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Pietro Consagra, Nero di Atlantide
Material and technique
black marble
152 x 120 cm
Augusta Monferini
This large sculpture is in a particularly precious marble. The forms are amoeba-like but extended in their fields, chasing slowly after one another. The design is as if simplified, terse. The black of the stone absorbs every part of the incision, making the sculpture flatter. The sculptor created these surfaces not only for the clear purpose of cancelling all figurative references but also in order to free the structure from every “physical constriction” by removing depth, conferring upon it an unnatural body. Consagra was one of the most consistent, tenacious advocates of abstraction. From the outset he was part of the international abstract cultural milieu found in Paris with such artists as Brancusi, Giacometti, Arp and Pevsner. Among painters too, his friendships included the most polemical of abstract artists, such as Dorazio and Turcato. “Consagra”, writes Nello Ponente, “rejects every form of naturalism, and he takes naturalism to embrace also material trompe-l’oeil and some varieties of surreal and anthropomorphic expressionism. … What moves this artist is not a crisis of values but the determination to reaffirm certain principles, always in a language that is totally contemporary and constantly enriched”.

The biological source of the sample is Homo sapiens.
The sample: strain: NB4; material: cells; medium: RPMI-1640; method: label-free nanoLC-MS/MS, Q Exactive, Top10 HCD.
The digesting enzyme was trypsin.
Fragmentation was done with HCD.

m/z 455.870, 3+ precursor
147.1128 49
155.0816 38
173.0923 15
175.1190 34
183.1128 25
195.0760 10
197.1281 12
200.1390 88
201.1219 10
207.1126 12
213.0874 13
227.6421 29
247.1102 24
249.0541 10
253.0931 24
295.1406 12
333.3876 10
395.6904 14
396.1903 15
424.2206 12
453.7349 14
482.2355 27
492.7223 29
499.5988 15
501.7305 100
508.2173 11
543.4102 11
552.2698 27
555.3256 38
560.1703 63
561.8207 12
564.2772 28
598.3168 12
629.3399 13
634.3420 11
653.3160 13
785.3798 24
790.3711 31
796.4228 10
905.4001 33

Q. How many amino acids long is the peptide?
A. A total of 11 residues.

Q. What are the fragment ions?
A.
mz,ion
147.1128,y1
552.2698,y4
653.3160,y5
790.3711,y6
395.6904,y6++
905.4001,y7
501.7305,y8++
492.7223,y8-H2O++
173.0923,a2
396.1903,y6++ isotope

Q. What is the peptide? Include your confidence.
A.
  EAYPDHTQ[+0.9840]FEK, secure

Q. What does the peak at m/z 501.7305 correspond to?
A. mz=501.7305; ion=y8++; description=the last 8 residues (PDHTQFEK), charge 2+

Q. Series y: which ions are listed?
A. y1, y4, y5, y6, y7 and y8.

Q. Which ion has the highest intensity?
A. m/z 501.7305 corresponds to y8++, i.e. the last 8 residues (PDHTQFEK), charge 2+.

Nero di Atlantide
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